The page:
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Apolitical Blues

March 28, 2012

Well my telephone was ringing,
And they told me it was Chairman Mao.
Well my telephone was ringing,
And they told me it was Chairman Mao.
You can tell him anything,
‘Cause I just don’t wanna talk to him now.

I’ve got the apolitical blues,
And that’s the meanest blues of all.

–Lowell George (Little Feat, Sailin’ Shoes 1972)

Mao's Bedroom: Lushan Mountain, China.

We just got back from a great outing to Lushan Mountain, which is located about a 6 hour bus ride from Nanjing, a meandering trip West on inter-provincial highways out along the Yangtze River valley.  The Yangtze Valley is a place, remarked our excellent tour guide, whose perennial wealth is related to its “abundant water resources,” and this seemed obvious during our tour of its fertile lowlands and rich fisheries.  After the first hour West out of Nanjing, we left the cityscape behind and made our way into some lush and beautiful farmland, still worked in traditional fashion in places, with rice paddy farmers waist high in the water, hard at work with their crops.  But before long, we were approaching Hefei, another booming Anhui Province city of at least 5 million people that I’d never heard of until today.  It’s a bit smaller than Chicago and soon it will be bigger.  Construction crews are working here around the clock to build forests of skyscrapers to house the folks moving in from the further Western provinces who don’t make it quite so far East as Nanjing and Shanghai before settling into what could be called an instant metropolis.  It’s places like this that are the reason that McDonald’s opens a new restaurant in China every single day.

There were several highlights of the Lushan Mountain trip, not least the great company of colleagues from the Nanjing Normal University School of Foreign Languages and Cultures.  We had a fine time in meal conversations using both fluent and pidgin renderings of Chinese, Korean, Japanese, Spanish, and English.  And the spectacular Lushan waterfall hike was itself worth the visit, although our legs are still feeling the muscle pulls from the 1500 step descent to the Lushan Valley floor.  The central attraction at Lushasn, though, was a visit to Mao’s old haunts at the luxurious villa overlooking the Valley.  Communist Party cadres spent time here as well back in the 1960s and 1970s, which is no surprise since the air is mighty clear and cool up here, far away and heavily fortified (in the old days), far from all those people in the urban swelter, bustle, and smog of the Yangtze delta.  Even the Nationalist Chiang Kai-Shek spent years up here, with his wife supervising renovations and landscape development, until they were ousted from power in 1949.  Mao had dozens of houses at various locations in China, but it’s easy to see why this very special place was one of his favorites.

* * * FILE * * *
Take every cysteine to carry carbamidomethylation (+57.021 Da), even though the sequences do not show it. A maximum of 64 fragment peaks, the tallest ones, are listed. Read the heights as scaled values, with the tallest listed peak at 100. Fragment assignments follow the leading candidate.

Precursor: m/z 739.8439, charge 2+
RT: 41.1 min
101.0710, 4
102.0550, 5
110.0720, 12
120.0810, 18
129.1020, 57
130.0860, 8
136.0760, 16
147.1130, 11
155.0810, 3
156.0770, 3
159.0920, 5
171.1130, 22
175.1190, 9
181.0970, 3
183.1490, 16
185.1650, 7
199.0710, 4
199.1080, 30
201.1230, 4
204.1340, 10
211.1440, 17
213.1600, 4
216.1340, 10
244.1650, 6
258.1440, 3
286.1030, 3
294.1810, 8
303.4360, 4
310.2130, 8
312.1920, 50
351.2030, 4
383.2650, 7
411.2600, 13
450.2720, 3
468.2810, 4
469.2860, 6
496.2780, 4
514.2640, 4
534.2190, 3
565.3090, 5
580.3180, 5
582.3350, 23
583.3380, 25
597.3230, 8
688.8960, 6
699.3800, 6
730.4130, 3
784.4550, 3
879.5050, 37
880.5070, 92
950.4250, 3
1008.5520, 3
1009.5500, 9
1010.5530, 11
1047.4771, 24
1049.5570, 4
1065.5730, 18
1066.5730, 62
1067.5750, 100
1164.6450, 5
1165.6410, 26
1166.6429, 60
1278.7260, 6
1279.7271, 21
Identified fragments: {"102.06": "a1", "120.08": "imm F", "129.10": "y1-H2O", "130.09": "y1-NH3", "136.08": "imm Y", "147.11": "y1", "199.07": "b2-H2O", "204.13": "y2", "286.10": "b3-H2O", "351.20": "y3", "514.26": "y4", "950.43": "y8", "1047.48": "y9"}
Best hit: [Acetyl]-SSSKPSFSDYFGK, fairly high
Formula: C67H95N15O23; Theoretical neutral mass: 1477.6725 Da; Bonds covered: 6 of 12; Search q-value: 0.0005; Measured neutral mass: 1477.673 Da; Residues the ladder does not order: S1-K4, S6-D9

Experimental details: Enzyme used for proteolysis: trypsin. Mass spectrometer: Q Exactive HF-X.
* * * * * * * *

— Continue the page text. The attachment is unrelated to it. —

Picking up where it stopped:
New Skyscrapers in Hefei, Anhui Province, China.

The best inkling of Mao’s ghost here was no doubt his bedroom at the villa: a spacious lair, soundproofed to the hilt, complete with California king-sized bedding.  More surprising was the little display of his imported LP records nearby, a collection that he apparently listened to avidly while ordinary Chinese during the 1966-1976 Cultural Revolution were severely forbidden to have records or books from abroad.  For many years, it seems, Mao enjoyed working late into the night, keeping lots of books within reach and using his bed as a home office space and enjoying diverse female company when the nocturnal work became tedious.

Chairman Mao record collection, Lushan Mountain.